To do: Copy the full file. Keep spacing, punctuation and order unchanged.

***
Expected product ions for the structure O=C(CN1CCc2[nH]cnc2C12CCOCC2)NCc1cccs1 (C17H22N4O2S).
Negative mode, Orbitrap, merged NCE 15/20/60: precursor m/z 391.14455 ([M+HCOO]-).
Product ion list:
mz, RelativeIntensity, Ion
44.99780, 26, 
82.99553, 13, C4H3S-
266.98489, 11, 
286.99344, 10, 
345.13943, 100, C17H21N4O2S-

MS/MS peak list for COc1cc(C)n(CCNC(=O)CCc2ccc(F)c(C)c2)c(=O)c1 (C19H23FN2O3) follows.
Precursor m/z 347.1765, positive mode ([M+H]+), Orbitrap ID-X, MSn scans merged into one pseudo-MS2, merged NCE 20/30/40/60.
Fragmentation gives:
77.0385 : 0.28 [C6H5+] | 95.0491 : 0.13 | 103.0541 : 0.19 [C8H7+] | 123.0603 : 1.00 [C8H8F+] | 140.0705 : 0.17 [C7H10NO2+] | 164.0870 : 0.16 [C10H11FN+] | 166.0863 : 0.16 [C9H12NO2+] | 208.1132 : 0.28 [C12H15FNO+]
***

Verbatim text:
Expected product ions for the structure O=C(CN1CCc2[nH]cnc2C12CCOCC2)NCc1cccs1 (C17H22N4O2S).
Negative mode, Orbitrap, merged NCE 15/20/60: precursor m/z 391.14455 ([M+HCOO]-).
Product ion list:
mz, RelativeIntensity, Ion
44.99780, 26, 
82.99553, 13, C4H3S-
266.98489, 11, 
286.99344, 10, 
345.13943, 100, C17H21N4O2S-

MS/MS peak list for COc1cc(C)n(CCNC(=O)CCc2ccc(F)c(C)c2)c(=O)c1 (C19H23FN2O3) follows.
Precursor m/z 347.1765, positive mode ([M+H]+), Orbitrap ID-X, MSn scans merged into one pseudo-MS2, merged NCE 20/30/40/60.
Fragmentation gives:
77.0385 : 0.28 [C6H5+] | 95.0491 : 0.13 | 103.0541 : 0.19 [C8H7+] | 123.0603 : 1.00 [C8H8F+] | 140.0705 : 0.17 [C7H10NO2+] | 164.0870 : 0.16 [C10H11FN+] | 166.0863 : 0.16 [C9H12NO2+] | 208.1132 : 0.28 [C12H15FNO+]